Indian River Lagoon Health Update

Indian River Lagoon Health Update

Osprey Nesting Platform

The Marine Resources Council (MRC) teams with the Marine Discovery Center to present the first ever IRL Health Update report, which examines 20 years of Indian River Lagoon water quality data.

Wednesday, September 12, 2018
Session 1 at 2:00 p.m.  |  Session 2 at 6:00 p.m.
Location: Marine Discovery Center, 520 Barracuda Blvd, NSB, 32169

  Admission is FREE. The event is open to the public. Attendees must register online.

Dr. Leesa Souto, Executive Director of the Marine Resources Council, will present on the key indicators and targets of lagoon health and how the water conditions have negatively changed over time. Each attendee will be given a copy of the report to use for education and advocacy for the well-being of the lagoon. Together we can bring the IRL back to health!

General IRL Health Update Info:
Local non-profit organization, the Marine Resources Council of East Florida (MRC) in collaboration with the U.S. EPA’s National Estuary Program & Applied Ecology Inc. to produce the first-ever comprehensive health analysis of the entire Indian River Lagoon (IRL) system.

It is common knowledge that the health of the lagoon is in peril. For the first time, we now have a baseline of health, backed by 20 years of available science provided by the governing water management districts, to guide future restoration efforts and policy moving forward to improve the water quality of the failing IRL system. This report is the first step in a comprehensive IRL restoration effort. How do you manage and restore a 156-mile lagoon that spans 42 cities and 5 counties, if you don’t have all the data in one location and easily accessible? Finally, the public can easily see the available information on the state of the lagoon portrayed in info-graphics and charts. The report divides the lagoon into 10 distinct regions from New Smyrna to Jupiter. Each lagoon region is graded based on 5 indicators of health on a scale from 0 to 100, 100 being the best score and 0 the worst. The development of this report has cultivated a communications coalition of lagoon community partners, working together to build consensus on the restoration of the estuary.

We hope you will join us at this educational event to see the results of the first IRL Health Update and get your very own copy of the report.  The more community involvement we have for the well-being of the lagoon, the louder our voice is. Together we can bring the lagoon back to health!

September MDC Lecture: Lionfish

September MDC Lecture: Lionfish

Lionfish Are The Topic At MDC’s September Lecture

20

SEPTEMBER, 2018

The lecture is open to the public at no charge and no reservations are required.

For more information about the lecture, contact the Marine Discovery Center at 386-428-4828.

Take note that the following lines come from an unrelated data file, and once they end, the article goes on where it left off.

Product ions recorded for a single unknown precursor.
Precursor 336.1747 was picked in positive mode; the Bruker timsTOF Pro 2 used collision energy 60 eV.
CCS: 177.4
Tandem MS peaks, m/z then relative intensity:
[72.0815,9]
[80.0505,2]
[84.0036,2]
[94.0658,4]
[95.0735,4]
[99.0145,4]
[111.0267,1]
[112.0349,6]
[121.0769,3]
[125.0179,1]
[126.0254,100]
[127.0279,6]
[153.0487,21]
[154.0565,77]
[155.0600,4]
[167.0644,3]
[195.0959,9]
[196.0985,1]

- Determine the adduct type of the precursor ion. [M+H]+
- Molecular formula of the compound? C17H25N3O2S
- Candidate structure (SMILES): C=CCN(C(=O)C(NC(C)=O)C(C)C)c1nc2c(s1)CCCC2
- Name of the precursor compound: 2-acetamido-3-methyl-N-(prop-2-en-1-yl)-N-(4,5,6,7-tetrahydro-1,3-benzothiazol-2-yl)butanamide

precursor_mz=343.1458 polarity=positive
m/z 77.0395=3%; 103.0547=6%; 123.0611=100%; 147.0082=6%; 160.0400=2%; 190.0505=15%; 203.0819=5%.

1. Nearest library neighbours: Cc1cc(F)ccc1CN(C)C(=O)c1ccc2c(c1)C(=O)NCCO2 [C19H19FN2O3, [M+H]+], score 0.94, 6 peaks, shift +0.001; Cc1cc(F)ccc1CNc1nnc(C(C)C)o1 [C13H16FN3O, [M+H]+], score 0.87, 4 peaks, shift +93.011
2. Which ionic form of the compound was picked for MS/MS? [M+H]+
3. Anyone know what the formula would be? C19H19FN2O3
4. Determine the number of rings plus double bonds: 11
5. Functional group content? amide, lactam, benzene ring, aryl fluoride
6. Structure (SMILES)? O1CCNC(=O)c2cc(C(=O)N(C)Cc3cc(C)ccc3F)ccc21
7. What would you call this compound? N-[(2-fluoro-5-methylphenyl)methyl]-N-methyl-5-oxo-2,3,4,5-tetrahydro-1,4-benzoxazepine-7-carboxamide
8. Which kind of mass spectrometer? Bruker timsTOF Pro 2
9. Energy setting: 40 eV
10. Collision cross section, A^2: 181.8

When: Thursday, September 20 at 6:00 p.m.; additional lionfish activities from 5-6 p.m.
Where: Marine Discovery Center, 520 Barracuda Blvd, NSB, 32169
Cost: FREE

Lionfish are an invasive species from Indo-Pacific waters that are now found on the Eastern Seaboard. This fish will be the focus of the Marine Discovery Center’s September public lecture.

Hanna Tillotson, head of lionfish control for Florida Fish and Wildlife Conservation Commission’s (FWC) Division of Marine Fisheries Management will be the guest speaker.

The presentation is set for Thursday, Sept. 20 starting at 6 p.m., with special lionfish events scheduled prior to the lecture from 5-6 p.m.

Tillotson will discuss the species, the lionfish invasion to Florida and its effects on native habitats, statewide control and removal programs, and ways for the public to get involved. She will also display fish harvesting gear, collection techniques, safe handling of the fish’s venomous spines, and will demonstrate how to fillet this fish.

In addition to the lecture at 6 p.m., the public is invited to participate in pre-lecture activities on the pavilion area outside the back of the building shared by the Marine Discovery Center and The Artists’ Workshop.

Keith Sterner, owner of Sea Dogs Dive Center in New Smyrna Beach, will be present to discuss how local offshore dives help track and eradicate lionfish, which eat critical populations of native juvenile fish.

Sea Dogs will obtain and donate lionfish for the event, which will be served in a sample ceviche prepared by local chef Ryan McClean of the French Quarter Grille restaurant in New Smyrna Beach. Lionfish is a mild white fish that currently is in high demand by top restaurants.

In addition, artists from The Artists’ Workshop will display artwork depicting lionfish and jewelry made from lionfish spines at the event. The public will be able to view the artwork prior to the lecture.

MDC’s September lecture is open to the public at no charge and no reservations are required. Early arrival is recommended, as seating is limited.

For more information about the lecture, contact the Marine Discovery Center at 386-428-4828

 

Come Kayak at MDC!

Come Kayak at MDC!

Roger Horse Conch

Get to know the Indian River Lagoon as you paddle on our kayak tours offered by the Marine Discovery Center. You will learn about the estuary and its many inhabitants while paddling with experienced certified naturalists.

Kayakers of all ages and ability levels may choose from different tours in two locations in our programs. Guests may either bring their own kayaks or use MDC’s boats and equipment. MDC will supply everything you need and the trained guidance to help make this a memorable experience.

Marine Discovery Center

Paddle from MDC through a restored salt marsh and along the lagoon’s backwaters learning about mangrove trees, oyster reefs, wading birds and marine animals from your guide. You may paddle to the bird rookery islands to see where our wading birds build their nests each year or hug the mangroves while paddling in the undeveloped backwaters of Smyrna Creek, watching for spectacular avian species loitering in the trees.

Browns Bay

Leave from Indian River Lagoon Preserve Park on Saxon Avenue on a winding paddling trail with your guide through the mangrove forest. You will learn about these tropical trees, as well as the oyster reefs, sand bars, wading birds and marine mammals you may see along the way. This trail was an Eagle Scout project designed for all types of paddling vessels, giving nature lovers a good look at the undeveloped backwaters adjacent to the fishing paradise of Callalisa Creek.

Full Moon Kayak Tours